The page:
Spanish has two verbs that are equivalent to “to know,” saber and conocer; and two verbs that are equivalent to “to remember,” acordarse and recordar. This of course can cause confusion, but in this post we will show you how to use these Spanish verbs correctly. As a little gift for you, we have also included printables for other challenging pairs that are a must know in Spanish!
I can’t wait for you to master all these! Let’s get started!
Table of Contents
For review of grammar terms used in the post, make sure to check out the Unpacking the grammar section at the end.
‘Saber’ (to know) vs ‘conocer’ (to know, to meet)
Generally speaking, saber and conocer both translate as “to know,” but they are not interchangeable.
Use saber (to know) to talk about the following:
- Facts or information (or lack of them!): whether as part of a statement or a question. For example:
¿Sabes el número de teléfono de Sonia?
Do you know Sonia’s phone number?
*Fact/info we are discussing is the phone number.
Tú sabes que mi cumpleaños no es hoy, sino mañana.
You know my birthday isn’t today, but tomorrow.
*The piece of information/fact being the birth date.
⤷TIP When paired with a reflexive pronoun, saber (to know) means “to know by heart.”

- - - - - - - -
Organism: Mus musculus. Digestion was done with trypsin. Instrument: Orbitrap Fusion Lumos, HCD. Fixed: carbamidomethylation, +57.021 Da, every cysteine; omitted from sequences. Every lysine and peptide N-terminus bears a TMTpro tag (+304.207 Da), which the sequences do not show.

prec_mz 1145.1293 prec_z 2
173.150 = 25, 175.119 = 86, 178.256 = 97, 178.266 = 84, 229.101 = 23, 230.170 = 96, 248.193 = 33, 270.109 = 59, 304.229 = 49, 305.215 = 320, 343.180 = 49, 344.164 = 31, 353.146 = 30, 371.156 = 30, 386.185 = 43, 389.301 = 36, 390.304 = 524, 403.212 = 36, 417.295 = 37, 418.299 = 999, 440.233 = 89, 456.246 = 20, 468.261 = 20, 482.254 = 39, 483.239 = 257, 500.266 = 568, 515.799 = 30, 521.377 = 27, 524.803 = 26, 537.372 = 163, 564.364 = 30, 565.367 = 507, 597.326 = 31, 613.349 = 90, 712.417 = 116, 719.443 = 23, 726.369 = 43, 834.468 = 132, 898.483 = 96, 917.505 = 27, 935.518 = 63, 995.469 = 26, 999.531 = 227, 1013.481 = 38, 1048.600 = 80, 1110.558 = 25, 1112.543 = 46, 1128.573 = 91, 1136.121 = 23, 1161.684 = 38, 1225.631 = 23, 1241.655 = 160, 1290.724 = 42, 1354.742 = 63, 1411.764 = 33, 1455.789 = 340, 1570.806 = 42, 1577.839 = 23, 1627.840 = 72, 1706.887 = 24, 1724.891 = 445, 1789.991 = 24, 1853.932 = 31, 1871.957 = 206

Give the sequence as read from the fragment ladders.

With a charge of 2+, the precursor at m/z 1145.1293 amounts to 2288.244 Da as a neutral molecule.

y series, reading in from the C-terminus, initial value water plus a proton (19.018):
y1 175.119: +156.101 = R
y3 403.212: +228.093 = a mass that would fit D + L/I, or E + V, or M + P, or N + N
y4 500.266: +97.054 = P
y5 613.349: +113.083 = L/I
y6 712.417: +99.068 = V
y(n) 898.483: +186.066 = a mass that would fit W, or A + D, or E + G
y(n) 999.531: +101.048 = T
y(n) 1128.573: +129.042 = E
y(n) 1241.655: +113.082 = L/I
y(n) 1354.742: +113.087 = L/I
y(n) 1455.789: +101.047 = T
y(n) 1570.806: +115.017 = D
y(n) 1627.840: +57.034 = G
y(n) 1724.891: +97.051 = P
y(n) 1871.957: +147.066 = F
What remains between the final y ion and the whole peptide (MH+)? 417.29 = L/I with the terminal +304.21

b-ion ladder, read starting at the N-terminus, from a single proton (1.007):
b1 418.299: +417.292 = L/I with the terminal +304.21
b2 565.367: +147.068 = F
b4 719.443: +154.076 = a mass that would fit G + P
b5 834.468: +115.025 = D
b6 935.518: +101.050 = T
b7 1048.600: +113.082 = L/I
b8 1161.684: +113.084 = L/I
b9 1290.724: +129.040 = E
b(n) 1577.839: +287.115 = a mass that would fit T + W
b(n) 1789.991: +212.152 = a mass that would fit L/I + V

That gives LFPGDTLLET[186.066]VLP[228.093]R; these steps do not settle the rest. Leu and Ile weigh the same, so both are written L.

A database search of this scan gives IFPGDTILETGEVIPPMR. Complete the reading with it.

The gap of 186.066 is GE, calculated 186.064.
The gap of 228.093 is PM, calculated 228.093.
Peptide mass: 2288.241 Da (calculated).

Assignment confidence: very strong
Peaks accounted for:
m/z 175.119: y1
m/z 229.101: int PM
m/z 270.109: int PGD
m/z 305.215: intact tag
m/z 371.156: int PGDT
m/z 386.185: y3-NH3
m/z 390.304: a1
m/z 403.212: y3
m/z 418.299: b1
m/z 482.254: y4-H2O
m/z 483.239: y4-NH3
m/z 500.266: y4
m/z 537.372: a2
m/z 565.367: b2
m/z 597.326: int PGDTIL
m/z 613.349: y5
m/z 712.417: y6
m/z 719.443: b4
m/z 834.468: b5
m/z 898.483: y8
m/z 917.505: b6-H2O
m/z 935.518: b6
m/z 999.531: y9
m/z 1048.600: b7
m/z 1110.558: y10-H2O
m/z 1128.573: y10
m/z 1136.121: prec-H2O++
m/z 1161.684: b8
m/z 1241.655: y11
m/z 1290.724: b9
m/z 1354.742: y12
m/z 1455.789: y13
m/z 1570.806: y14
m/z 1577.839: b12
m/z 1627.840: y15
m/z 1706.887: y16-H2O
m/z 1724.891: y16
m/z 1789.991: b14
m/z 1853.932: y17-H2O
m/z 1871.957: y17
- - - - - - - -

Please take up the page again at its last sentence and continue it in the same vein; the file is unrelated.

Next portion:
Me sé todas las canciones de Hamilton porque es mi musical favorito.
I know all the songs from Hamilton by heart, because it’s my favorite musical.
- How to do something: it is normally going to address your ability (or inability) to do something or practice a skill. It will always be followed by a verb in its infinitive form (-ar, -er, -ir). For example:
Yo no sé tejer, pero sé bordar.
I don’t know how to knit, but I know how to embroider.
Elías sabía leer música y por eso pudo tomar el lugar de José en el concierto.
Elías knew how to read music and that’s why he could take José’s place in the concert.
Conocer (to know, to meet) is used:
- To express familiarity (or lack of!) with a place. For example:
Sí, conozco Valencia pero me muero por visitar Alicante.
Yes, I am familiar with Valencia but I am dying to visit Alicante.
- To express familiarity (or lack of!) with a person. It can be used for meeting someone for the first time, getting to know someone, or knowing them. For example:
¿Conociste a mi tío cuando nos visitó hace unos meses?
Did you meet/become acquainted with my uncle when he visited a few months ago?